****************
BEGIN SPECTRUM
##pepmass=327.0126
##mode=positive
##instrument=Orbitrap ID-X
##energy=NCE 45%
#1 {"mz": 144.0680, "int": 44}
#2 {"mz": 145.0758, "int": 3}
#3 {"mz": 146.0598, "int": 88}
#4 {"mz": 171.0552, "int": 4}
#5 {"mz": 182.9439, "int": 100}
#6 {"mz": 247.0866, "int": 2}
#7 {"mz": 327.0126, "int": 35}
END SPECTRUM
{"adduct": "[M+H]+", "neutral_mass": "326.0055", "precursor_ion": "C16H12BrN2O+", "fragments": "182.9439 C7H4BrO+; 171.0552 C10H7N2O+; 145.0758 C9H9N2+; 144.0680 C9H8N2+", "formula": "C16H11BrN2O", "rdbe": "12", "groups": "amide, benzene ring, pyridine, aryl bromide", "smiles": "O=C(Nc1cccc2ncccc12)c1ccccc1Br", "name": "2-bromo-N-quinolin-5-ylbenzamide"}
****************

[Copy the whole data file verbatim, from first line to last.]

BEGIN SPECTRUM
##pepmass=327.0126
##mode=positive
##instrument=Orbitrap ID-X
##energy=NCE 45%
#1 {"mz": 144.0680, "int": 44}
#2 {"mz": 145.0758, "int": 3}
#3 {"mz": 146.0598, "int": 88}
#4 {"mz": 171.0552, "int": 4}
#5 {"mz": 182.9439, "int": 100}
#6 {"mz": 247.0866, "int": 2}
#7 {"mz": 327.0126, "int": 35}
END SPECTRUM
{"adduct": "[M+H]+", "neutral_mass": "326.0055", "precursor_ion": "C16H12BrN2O+", "fragments": "182.9439 C7H4BrO+; 171.0552 C10H7N2O+; 145.0758 C9H9N2+; 144.0680 C9H8N2+", "formula": "C16H11BrN2O", "rdbe": "12", "groups": "amide, benzene ring, pyridine, aryl bromide", "smiles": "O=C(Nc1cccc2ncccc12)c1ccccc1Br", "name": "2-bromo-N-quinolin-5-ylbenzamide"}